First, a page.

Mozambique is a unitary semi-presidential republic located in the southern region of the African continent, with its capital, which is also the most populous city in the country, being Maputo. With an area of 309,475 square miles, Mozambique is the 37th largest country in the world. The country experiences a tropical climate with a long wet season from October to March. The geographic features are quite diverse ranging from coastal plains, highlands to tropical forests. This diversity gives rise to diversity in flora and fauna. There are over 700 known birds in the country with a good number of them being native birds. In this article, we will discuss some of these native birds in the country.
The Swahili Sparrow has become less common in Mozambique in recent years. However, they are found in larger numbers in the southern savannas of nearby Kenya and Tanzania. The International Union for the Conservation of Nature (IUCN) has listed the bird as a species of least concern with a stable population.
The Shy Albatross is a medium-sized albatross that measures an average of 35 inches in length and weighs around 9 pounds. The body is white with black wings on the upper parts while the area under the wings are gray. The bill is grey-yellow with the tip being pure yellow. It feeds on fish, cephalopods, crustaceans and tunicates. The primary preying method employed by the bird is surface-seizing. However, in some instances, it has been recorded in pursuit diving up to depths of 16 feet deep. Spawning takes place in September where the female lays one on a rocky island and builds a nest from grass, roots, and soil. This species is classified as near-threatened with an occurrence range of about nine million square miles.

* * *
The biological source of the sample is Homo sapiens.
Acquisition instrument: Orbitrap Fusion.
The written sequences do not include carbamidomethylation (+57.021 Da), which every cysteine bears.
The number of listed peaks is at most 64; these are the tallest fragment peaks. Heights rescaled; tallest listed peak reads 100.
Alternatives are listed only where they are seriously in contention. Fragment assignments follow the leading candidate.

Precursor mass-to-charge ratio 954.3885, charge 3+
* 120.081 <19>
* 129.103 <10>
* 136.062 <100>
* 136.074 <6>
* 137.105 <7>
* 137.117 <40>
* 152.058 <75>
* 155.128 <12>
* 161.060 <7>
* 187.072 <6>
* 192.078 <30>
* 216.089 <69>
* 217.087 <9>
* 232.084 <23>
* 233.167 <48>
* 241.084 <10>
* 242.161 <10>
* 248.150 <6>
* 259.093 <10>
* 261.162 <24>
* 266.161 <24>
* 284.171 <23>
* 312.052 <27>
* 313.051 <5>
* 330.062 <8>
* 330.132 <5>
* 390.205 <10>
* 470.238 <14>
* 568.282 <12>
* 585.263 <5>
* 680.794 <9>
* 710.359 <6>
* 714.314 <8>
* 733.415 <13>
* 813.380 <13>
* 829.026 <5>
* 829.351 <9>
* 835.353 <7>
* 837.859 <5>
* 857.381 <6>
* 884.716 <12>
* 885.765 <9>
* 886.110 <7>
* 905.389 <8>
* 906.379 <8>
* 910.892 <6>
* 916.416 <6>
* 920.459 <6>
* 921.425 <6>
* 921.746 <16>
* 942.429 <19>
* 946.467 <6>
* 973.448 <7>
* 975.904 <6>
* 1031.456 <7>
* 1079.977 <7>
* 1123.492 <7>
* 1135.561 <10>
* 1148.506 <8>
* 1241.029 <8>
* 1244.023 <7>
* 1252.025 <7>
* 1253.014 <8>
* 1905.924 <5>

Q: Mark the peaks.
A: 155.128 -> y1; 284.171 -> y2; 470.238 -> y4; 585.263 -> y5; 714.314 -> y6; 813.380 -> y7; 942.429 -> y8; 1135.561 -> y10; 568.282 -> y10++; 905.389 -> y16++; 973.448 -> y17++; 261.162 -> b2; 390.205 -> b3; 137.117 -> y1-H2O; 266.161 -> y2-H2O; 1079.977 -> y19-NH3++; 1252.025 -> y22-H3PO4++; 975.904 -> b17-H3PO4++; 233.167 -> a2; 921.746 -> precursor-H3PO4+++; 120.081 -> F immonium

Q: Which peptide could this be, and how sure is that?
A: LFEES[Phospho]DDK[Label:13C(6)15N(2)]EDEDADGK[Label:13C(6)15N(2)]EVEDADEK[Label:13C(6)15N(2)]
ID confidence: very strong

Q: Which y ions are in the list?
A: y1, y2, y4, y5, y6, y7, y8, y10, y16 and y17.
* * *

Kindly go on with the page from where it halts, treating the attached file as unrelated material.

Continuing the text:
Miombo Scrub Robin
The Miombo Scrub Robin is a small bird, measuring five inches on average in adulthood, and is pale gray in color. It feeds on ants, beetles, grasshoppers, and termites. The breeding season differs from one area to another but takes part between August and November in Mozambique. According to the IUCN, the species is not threatened, and this is largely attributed to its extensive habitat range.
The Secretary Bird is a huge bird inhabiting open grasslands and African savannas. Its body resembles that of an eagle with a hooked bill. On average, adult birds will have a height of 4.3 feet and a length of 60 inches. These birds practice terrestrial predation and feed on insects, mice, hares, snakes, tortoises, and other younger and smaller birds. They are also known to be opportunistic hunters where they await near fires to catch any animal that tries Tom escape the fire. Secretary birds practice a monogamous relationship and couples exhibit nuptial display by flying high with undulating flight patterns. Mating occurs on the ground and in some instances it may be done on top o acacia tree. They construct a huge nest on acacia tree where the couple visits it for more than six months before egg laying takes place.
Environmental Threats to Mozambican Birds
Traditionally, most African societies respected the Secretary Bird due to its beautiful appearance and its ability to deal with pests and snakes. Deforestation is the main threat facing the Secretary Bird today. The young ones are preyed upon by hornbills, kites, and crows. Historically, the shy albatross was exploited for its feathers. This has, however, changed, and competition for habitat from the larger Australasian gannet is the leading threat to their existence today.
|Native Birds of Mozambique||Scientific Name|
|Swaheli Sparrow||Passer suahelicus|
|Shy Albatross||Thalassarche cauta|
|Miombo Scrub-Robin||Cercotrichas barbata|
|Secretary Bird||Sagittarius serpentarius|
|Boulder Chat||Pinarornis plumosus|
|Glossy Ibis||Plegadis falcinellus|
|Cape Bunting||Emberiza capensis|
|African Snipe||Gallinago nigripennis|
|Livingstone's Flycatcher||Erythrocercus livingstonei|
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